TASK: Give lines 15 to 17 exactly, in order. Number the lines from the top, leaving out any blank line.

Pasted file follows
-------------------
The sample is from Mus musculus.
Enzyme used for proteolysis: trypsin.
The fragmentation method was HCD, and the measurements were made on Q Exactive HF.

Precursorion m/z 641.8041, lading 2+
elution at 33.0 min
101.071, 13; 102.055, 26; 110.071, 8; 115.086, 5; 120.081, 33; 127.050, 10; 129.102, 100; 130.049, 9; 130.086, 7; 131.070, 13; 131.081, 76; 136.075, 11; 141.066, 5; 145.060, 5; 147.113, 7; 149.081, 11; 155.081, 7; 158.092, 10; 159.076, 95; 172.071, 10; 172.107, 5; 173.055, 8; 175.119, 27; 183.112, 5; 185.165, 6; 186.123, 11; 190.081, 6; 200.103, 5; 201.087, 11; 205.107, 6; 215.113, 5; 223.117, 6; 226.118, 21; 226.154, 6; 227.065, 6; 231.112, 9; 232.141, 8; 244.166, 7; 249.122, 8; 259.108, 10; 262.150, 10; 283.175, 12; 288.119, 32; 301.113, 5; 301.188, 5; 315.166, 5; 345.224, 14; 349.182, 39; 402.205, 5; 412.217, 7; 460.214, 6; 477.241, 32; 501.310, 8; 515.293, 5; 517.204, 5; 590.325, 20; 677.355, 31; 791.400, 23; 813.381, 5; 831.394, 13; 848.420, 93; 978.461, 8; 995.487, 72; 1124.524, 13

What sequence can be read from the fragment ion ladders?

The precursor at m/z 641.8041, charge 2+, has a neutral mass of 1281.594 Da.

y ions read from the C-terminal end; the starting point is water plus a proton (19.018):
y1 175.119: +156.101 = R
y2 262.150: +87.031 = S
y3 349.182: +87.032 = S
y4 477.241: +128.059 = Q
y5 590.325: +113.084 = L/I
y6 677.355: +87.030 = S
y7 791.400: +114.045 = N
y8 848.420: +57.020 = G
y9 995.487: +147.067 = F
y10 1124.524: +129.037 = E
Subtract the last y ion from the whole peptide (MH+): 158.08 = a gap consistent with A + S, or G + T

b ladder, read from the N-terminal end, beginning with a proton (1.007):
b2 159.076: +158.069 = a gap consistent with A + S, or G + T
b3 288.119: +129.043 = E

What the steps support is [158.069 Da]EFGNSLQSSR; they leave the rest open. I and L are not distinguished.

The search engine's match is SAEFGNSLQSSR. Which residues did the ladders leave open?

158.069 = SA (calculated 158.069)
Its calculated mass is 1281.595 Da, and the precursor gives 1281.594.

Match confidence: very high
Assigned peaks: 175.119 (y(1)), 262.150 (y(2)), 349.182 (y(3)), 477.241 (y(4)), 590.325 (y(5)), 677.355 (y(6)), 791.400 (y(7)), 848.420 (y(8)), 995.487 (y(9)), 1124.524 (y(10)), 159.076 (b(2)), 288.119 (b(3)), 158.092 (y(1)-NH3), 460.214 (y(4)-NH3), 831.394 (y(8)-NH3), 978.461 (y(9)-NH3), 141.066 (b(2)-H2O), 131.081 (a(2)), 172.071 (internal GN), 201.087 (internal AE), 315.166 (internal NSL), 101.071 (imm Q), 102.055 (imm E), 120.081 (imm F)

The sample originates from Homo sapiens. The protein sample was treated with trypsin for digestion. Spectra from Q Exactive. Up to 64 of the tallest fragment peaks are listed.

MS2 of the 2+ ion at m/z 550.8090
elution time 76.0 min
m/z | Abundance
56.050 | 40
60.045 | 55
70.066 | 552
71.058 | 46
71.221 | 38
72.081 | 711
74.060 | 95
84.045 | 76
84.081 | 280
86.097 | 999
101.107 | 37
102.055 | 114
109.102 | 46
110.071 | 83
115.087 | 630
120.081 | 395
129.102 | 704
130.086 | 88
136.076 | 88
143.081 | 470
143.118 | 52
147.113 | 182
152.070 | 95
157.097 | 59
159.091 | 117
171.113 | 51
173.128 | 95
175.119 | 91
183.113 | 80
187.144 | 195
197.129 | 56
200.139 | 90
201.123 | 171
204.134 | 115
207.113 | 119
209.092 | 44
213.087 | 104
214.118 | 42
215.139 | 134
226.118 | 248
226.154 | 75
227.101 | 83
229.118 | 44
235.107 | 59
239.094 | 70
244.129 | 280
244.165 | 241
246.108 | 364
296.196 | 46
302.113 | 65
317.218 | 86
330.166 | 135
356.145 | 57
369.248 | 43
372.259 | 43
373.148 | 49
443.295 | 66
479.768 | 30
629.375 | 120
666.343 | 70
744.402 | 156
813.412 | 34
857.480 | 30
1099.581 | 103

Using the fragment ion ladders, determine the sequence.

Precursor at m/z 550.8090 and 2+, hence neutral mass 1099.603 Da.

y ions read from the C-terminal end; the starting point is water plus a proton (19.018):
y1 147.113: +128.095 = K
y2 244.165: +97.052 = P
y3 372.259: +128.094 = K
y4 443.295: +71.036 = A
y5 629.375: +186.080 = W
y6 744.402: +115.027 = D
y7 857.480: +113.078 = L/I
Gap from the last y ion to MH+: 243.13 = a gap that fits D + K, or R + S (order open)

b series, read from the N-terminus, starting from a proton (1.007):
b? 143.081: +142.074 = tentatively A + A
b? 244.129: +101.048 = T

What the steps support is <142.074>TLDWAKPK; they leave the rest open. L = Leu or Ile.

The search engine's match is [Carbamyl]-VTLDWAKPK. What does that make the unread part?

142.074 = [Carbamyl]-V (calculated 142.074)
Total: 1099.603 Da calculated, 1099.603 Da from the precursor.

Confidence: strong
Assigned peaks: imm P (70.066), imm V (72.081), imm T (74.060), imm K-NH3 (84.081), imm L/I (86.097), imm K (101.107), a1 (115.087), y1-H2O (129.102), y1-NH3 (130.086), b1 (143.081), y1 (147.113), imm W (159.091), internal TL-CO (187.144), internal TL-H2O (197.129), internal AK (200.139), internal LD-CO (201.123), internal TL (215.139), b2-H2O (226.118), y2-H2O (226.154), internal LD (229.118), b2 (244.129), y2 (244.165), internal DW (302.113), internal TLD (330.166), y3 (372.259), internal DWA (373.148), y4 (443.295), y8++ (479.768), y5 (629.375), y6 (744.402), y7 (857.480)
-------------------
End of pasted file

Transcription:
y6 677.355: +87.030 = S
y7 791.400: +114.045 = N
y8 848.420: +57.020 = G